Her eyes were narrowed, mouth drawn into a severe line. Despite the hardened expression, her face had an unearthly sort of softness to it, a lingering blur around the edges—as if he was seeing her through clouded glass. His eyes began to close again and this time she flicked him hard in the head.

"Stay awake."

He squeezed his eyes shut. Through the haze of constant pain, he could discern her unyielding weight on his injury. The area was going numb.

Her voice changed direction as she turned to one of the medics.

"Where's his unit? You're losing him."

"We're running low," the medic said hurriedly, connecting one of the last bags to another shinobi. "Blood pills are coming in from the next camp. We're giving priority to the ones just coming in."

"He's still alive. Give him a unit. Now."

"His ID was lost in the field. We don't know his type—"

"Hold here," she interrupted brusquely.

The pressure on his wound disappeared for a moment, then reappeared. He felt the distinct texture of surgical gloves on his skin. Then he felt the table shift and a weight clamber onto it next to him. A leg bumped his side and spiky hair brushed his temple.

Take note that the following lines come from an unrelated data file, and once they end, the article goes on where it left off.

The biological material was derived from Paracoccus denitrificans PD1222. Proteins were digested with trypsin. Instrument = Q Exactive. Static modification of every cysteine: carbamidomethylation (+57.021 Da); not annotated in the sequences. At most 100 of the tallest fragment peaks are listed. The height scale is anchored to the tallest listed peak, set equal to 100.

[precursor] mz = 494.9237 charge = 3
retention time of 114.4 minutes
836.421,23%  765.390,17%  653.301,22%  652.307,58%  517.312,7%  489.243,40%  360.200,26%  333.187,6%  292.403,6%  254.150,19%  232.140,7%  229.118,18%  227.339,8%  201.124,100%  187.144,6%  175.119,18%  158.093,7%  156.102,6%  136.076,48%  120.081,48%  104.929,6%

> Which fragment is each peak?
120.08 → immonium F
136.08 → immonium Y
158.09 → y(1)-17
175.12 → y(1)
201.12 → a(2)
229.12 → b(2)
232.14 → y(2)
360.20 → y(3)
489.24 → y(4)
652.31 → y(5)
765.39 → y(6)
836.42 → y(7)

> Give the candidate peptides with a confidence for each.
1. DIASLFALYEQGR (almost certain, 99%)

"Hurry up and take mine," the voice said right next to his ear.

"But Temari-sama—"

"It's fine." Her voice was sharp. "I'm universal."

He stared resignedly up at ceiling, jostled by the hands that moved to tend to him. Another medic rushed over at her command. He soon felt the warm pulse of chakra over his injury.

The woman next to him took a quick breath as the needle was inserted. The sound stopped him from closing his eyes again. Then she spoke.


He slowly turned his head over the table. When his cheek touched cool metal and his vision came back into focus, he found himself staring into teal eyes. They narrowed even further upon seeing him up close, tracing the blood streaks on his face.

The clarity of her features began to fade again and he felt his eyes grow heavy. Before he could give into the urge to sleep, there was a sudden burst of air in his face. It felt unpleasantly cool on the blood and he cracked his eyes open again. Her face came back into focus. Her lips were pursed.

"I said, eyes open," she repeated.